Tom Scully Tutorial & Diagnosis of Medicare Program

By Gregg A. Masters, MPH

washington journal scully on medicareAn excellent ‘tutorial’ of sorts on the Medicare program is provided by Tom Scully, former Bush era (2001-2004) administrator of the Centers for Medicare and Medicaid Services, who opines on the Medicare and Medicaid Acts of 1965.

He discusses President Lyndon Bain Johnson’s vision of the bill and looks at the present state of the program including his preference for ‘means testing’, the role of Medicare Advantage and issues associated with the expansion of Medicaid via the Affordable Care Act.

Scully also fires a shot over the bow of the The National Committee to Preserve Social Security and Medicare claim via ‘Top 10 Reasons Americans Love Medicare‘ questioning the relative ‘efficiency’ of the program compared to it’s commercial equivalents or fee-for-service (‘traditional’) Medicare.

7.  Medicare is efficient. Only 1% of traditional Medicare’s spending is overhead compared to 9% for private insurance and 6% for privatized Medicare (aka Medicare Advantage plans).

Scully notes:

Yeah, I think that’s completely and totally wrong… I’m trying not to be partisan and be objective on this. But look  Medicare is a wonderful program. It’s incredibly efficient….but basically what Medicare is it’s a single payer system where the Government pays every doctor in Toledo and every hospital the same thing. So the problem is as you have in any system – in the history of any economy in the world – when you fix prices, is volume…. so what you get is competition over volume….which is what they are incentivized to do…  

Regarding CMS, on the ‘efficiency’ claim Scully notes, perhaps in a moment of hyperbole:

I love CMS. The employees are great. They have no clue what’s going on in the healthcare system…it’s just by design that they don’t.

The video segment is courtesy of Washington Journal with original source link here. For a chronology of Medicare see: ‘Medicare Turns 48‘ courtesy of AARP.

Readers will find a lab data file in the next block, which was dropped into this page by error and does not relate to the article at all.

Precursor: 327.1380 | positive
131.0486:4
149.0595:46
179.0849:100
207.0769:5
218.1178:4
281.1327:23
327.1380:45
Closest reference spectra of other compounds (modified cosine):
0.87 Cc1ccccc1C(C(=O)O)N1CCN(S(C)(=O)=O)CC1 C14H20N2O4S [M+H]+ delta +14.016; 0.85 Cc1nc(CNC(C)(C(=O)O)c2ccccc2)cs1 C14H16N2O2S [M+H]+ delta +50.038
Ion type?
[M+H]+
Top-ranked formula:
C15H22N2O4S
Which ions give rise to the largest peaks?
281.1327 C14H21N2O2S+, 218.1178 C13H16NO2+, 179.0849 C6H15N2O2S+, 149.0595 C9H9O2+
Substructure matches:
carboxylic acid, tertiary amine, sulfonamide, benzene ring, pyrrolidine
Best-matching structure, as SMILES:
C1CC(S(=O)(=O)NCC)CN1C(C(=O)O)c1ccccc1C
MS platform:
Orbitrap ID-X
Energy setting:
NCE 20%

For additional Scully insights see: ‘Care Innovation Summit: A Very Sober Assessment!

NOTE: If only Scully type rationality were native to the ‘don’t confuse me with facts’ oppositional Republican mindset of some these days, we’d be more about fixing problems than blame – just saying.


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  1. Great post Bill.

    I would caveat only one aspect of your on-point commentary. The impulse on the front end since many can not see a scaled glide-path nor what the realistic milestones let alone the ‘end game’ looks like is the temptation to focus on the ‘OG&E’ piece, i.e., the organization, governance and equity questions which pull in – you guessed it – the lawyers and consultants.

    While OG&E is a key consideration, too often the emphasis is on structure vs. building a culture of trust towards an uncertain future of change. The ‘triple aim’ sounds good, but to many it’s a lofty and unattainable goal operationally given current and more often than not conflicting incentives and decades of practice inertia.

    So while structure is key and who ‘leads’ the effort prime, ultimately it’s the people in the mix that matter. The capital partner needs relinquish control to mission driven primary care doctors, let them manage the relationship with their specialty colleagues and bring the hospital along with a morphing series of changed workflows. They’ll both get religion as referral patterns change and savings targets materialize.

    Thanks for the excellent post!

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